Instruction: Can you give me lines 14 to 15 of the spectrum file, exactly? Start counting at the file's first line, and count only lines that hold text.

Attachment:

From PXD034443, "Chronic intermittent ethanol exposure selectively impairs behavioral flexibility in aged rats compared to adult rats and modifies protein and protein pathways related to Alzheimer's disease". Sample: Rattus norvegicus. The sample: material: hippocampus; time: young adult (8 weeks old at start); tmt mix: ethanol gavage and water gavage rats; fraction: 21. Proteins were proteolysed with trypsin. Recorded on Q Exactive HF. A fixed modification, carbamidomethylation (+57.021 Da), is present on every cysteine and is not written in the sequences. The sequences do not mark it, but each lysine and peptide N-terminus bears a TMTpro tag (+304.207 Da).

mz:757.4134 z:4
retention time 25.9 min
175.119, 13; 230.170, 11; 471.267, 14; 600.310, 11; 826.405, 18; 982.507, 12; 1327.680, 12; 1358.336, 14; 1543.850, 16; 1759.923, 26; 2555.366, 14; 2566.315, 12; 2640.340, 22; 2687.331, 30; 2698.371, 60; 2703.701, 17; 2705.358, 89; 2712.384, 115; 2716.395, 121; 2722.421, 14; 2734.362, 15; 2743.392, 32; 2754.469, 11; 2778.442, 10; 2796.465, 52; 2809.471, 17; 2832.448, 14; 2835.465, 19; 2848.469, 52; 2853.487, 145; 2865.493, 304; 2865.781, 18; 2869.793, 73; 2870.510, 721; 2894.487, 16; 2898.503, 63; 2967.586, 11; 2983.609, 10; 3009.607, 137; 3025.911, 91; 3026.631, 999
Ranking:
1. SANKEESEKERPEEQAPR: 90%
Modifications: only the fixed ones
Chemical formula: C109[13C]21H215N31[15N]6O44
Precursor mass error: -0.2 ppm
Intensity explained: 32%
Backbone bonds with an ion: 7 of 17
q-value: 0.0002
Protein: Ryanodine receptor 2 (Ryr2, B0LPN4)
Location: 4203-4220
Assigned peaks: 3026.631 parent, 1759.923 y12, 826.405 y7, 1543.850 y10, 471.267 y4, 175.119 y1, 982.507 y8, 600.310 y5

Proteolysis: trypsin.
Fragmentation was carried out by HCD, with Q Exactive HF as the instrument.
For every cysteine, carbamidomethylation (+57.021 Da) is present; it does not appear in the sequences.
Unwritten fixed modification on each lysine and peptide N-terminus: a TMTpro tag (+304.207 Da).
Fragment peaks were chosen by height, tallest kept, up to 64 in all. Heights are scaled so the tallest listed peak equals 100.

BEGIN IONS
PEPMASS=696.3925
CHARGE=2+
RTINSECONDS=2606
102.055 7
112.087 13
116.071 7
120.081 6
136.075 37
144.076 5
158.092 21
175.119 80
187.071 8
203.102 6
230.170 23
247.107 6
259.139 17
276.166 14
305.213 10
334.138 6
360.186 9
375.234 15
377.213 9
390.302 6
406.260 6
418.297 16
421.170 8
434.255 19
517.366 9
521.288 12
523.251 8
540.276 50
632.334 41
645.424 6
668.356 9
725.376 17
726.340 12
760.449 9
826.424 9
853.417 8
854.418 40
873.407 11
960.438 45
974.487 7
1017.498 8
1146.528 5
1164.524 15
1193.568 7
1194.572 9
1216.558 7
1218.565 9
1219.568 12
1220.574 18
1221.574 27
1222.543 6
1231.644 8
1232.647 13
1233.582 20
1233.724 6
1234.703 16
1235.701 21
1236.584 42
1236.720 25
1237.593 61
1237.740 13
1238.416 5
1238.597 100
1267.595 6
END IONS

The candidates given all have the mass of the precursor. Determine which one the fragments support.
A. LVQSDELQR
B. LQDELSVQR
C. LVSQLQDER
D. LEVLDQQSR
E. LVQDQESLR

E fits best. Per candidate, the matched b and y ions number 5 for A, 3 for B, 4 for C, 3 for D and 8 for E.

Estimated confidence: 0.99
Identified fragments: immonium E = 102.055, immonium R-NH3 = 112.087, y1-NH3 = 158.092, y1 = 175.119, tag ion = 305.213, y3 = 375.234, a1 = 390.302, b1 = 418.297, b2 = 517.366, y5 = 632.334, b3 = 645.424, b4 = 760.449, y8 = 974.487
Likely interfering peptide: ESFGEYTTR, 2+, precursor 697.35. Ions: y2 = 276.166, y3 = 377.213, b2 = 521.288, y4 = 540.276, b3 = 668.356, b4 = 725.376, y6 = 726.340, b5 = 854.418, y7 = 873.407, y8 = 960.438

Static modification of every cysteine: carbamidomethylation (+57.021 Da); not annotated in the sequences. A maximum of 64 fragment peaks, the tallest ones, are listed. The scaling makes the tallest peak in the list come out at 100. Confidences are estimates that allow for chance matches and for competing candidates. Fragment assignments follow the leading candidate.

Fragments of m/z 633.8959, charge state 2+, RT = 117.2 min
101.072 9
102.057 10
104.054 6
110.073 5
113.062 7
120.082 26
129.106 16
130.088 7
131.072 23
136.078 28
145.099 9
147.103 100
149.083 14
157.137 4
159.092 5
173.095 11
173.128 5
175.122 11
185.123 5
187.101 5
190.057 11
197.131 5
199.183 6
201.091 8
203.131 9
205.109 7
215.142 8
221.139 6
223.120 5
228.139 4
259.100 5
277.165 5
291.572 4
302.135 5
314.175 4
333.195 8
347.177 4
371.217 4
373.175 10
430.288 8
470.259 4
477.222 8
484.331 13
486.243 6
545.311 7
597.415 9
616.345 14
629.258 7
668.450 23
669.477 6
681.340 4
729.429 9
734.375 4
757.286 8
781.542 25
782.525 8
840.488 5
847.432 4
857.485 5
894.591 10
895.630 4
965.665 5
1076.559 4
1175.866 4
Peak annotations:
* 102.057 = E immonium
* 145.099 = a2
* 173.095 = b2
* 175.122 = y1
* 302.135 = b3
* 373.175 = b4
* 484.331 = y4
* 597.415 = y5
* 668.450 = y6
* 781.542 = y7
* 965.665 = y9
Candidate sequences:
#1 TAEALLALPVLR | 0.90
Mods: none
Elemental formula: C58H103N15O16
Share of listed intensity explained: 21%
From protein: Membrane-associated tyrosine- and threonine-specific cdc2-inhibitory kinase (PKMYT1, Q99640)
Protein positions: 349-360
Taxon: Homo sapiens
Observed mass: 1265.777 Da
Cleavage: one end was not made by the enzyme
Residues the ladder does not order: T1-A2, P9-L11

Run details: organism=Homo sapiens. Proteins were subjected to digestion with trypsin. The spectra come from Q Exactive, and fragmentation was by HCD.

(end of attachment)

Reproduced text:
Location: 4203-4220
Assigned peaks: 3026.631 parent, 1759.923 y12, 826.405 y7, 1543.850 y10, 471.267 y4, 175.119 y1, 982.507 y8, 600.310 y5